Sadly, there's not much else to pull this wreck of a racer out of the fire, either. The graphical presentation is passable but disappointing – really only the cut scenes seem at all pretty. The damage modeling on the cars during a race is cartoony, the visual environment surrounding the racetrack itself is thin and pixilated, the cars feel weightless and unpredictable from one corner to the next and the schizophrenic music selection seems as though its been picked at random from the clearance bin at Target. (The score moves painfully from Pop to Metal to Young Country with foot-to-the-floor abandon.)

The guys that we "met" online, that first day of play, deserve better from the signature stock car title than NASCAR The Game: Inside Line has to offer. Hardcore NASCAR fans might find a little to love in this lackluster title – with a lot of patience – but more general racing gamers should look at other titles or wait for the next NASCAR game altogether.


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    • 1 Second Ago
  • 18 Comments
      Lou
      • 2 Years Ago
      There hasn't been a Nascar game since Nascar Racing 2003 from Papyrus. Subsequently that was the year EA bought out the licensing right and ran the series into the ground. The guys at Papyrus had the physics down pat to be the most realistic racing game(next to Grand Turismo at the time) on the market. Since then, Papyrus developers defected to and started www.iracing.com.
      Number23
      • 2 Years Ago
      These are the same guy who put that POS Ferrari Challenge in 2008 for the PS3/Xbox 360. That game had similar issue of poor graphics and appalling AI. Those SOB's got their last nickle from me.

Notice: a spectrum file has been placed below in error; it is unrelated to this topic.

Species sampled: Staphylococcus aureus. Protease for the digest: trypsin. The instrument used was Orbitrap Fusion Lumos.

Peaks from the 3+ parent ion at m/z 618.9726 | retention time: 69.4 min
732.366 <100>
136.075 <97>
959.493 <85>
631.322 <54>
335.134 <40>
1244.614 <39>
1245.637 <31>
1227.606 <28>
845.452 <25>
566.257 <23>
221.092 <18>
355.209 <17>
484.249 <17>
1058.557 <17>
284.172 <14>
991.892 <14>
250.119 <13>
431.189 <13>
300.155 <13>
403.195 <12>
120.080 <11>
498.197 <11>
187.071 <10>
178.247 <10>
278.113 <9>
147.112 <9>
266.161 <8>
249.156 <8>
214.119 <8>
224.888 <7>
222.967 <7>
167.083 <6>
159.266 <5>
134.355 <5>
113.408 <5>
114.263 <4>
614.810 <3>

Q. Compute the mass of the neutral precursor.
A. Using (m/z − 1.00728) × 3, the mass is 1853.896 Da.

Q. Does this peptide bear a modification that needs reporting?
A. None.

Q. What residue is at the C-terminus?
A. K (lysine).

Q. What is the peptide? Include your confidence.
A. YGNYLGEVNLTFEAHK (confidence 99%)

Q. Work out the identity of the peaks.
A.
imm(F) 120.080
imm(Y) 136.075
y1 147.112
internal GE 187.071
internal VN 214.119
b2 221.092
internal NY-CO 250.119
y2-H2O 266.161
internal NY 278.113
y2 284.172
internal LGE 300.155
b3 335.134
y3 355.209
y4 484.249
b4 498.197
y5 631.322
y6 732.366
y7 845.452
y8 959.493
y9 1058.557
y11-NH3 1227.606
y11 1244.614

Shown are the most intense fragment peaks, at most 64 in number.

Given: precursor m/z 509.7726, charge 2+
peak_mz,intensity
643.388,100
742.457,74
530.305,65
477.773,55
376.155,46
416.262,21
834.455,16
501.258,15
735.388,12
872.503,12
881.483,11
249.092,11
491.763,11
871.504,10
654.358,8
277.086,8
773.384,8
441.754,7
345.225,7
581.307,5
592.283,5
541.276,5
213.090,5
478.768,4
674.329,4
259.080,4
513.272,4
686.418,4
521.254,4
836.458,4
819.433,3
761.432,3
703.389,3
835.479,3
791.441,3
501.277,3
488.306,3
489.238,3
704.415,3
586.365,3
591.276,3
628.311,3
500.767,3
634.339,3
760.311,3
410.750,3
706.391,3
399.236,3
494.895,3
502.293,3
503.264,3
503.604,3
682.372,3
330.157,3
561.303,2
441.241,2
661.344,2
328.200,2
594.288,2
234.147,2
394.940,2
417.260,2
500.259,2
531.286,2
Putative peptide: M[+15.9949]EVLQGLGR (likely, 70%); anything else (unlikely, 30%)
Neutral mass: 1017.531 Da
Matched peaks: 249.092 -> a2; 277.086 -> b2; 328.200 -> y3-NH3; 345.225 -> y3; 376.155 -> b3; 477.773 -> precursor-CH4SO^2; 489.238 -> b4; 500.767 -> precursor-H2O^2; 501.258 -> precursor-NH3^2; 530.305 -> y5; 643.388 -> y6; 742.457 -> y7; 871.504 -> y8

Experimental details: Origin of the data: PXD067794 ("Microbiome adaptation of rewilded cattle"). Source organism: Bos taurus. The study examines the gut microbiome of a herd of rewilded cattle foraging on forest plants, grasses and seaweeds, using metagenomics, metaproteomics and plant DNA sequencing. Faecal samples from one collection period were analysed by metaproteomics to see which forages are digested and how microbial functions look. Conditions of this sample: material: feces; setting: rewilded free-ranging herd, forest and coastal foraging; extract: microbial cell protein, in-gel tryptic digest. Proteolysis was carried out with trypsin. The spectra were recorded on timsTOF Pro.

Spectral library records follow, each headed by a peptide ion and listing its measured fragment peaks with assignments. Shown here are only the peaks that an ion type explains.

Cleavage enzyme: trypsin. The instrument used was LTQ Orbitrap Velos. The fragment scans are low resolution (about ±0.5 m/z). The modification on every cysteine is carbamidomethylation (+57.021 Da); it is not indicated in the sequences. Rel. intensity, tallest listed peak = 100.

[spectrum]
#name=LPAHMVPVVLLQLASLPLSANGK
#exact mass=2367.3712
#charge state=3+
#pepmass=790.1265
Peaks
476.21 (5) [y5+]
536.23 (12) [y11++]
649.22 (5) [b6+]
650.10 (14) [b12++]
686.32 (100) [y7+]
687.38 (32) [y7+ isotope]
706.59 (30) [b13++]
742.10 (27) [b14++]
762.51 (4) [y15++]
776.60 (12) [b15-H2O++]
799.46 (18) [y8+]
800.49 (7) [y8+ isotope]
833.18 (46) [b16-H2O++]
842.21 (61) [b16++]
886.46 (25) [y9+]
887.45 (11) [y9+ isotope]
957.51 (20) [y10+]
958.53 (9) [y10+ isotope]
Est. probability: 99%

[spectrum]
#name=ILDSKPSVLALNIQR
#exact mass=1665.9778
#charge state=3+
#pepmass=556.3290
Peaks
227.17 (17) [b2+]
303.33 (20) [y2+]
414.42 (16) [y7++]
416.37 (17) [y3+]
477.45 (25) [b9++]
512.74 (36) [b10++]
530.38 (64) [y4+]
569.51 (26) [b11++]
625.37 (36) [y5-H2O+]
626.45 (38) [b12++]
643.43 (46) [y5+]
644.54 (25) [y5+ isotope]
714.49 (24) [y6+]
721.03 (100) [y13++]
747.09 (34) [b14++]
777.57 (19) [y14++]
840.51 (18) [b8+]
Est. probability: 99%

Fireboy Watergirl 3
      • 2 Years Ago
      I for instance think that NASCAR games are totally awesome, so please don;t dis this amazing sport!
      dej
      • 2 Years Ago
      Of course the game is not realistic. Because, the stands are full in the game and these days, that's not realistic.
      bonehead
      • 2 Years Ago
      I have always dreamed of driving a stock RWD pushrod carbureted v8 toyota camry in circles. Thanks Nascar game!!!!
        Rental Rep
        • 2 Years Ago
        @bonehead
        Well considering they use fuel injection now, you may have to keep dreaming.
      m_2012
      • 2 Years Ago
      Left turn x 4, game complete..$50 wasted in 4 mins.
      Nathan Loiselle
      • 2 Years Ago
      *whispers* F1. F1. F1.
      michigan
      • 2 Years Ago
      Video game shill blog. Shill shill shill...
      Lachmund
      • 2 Years Ago
      no nascar game ever was impressive. as was the sport
      S.
      • 2 Years Ago
      The only fun part about ANY nascar game is driving against traffic and causing massive accidents. Otherwise, it's a snorefest.
      Pj Taintz
      • 2 Years Ago
      everybody and their mom knows that if you are a nascar fan, and you want a nascar racing game, iracing.com is the only way to go. hell 1/2 of the nascar drivers use it as training its that realistic (or they get paid that much to say so, not sure which)
      Tahoe
      • 2 Years Ago
      "... and then fell prey to the single worst part of the game... the caution flag." So it's not anymore fun to play then to watch. What a suprise!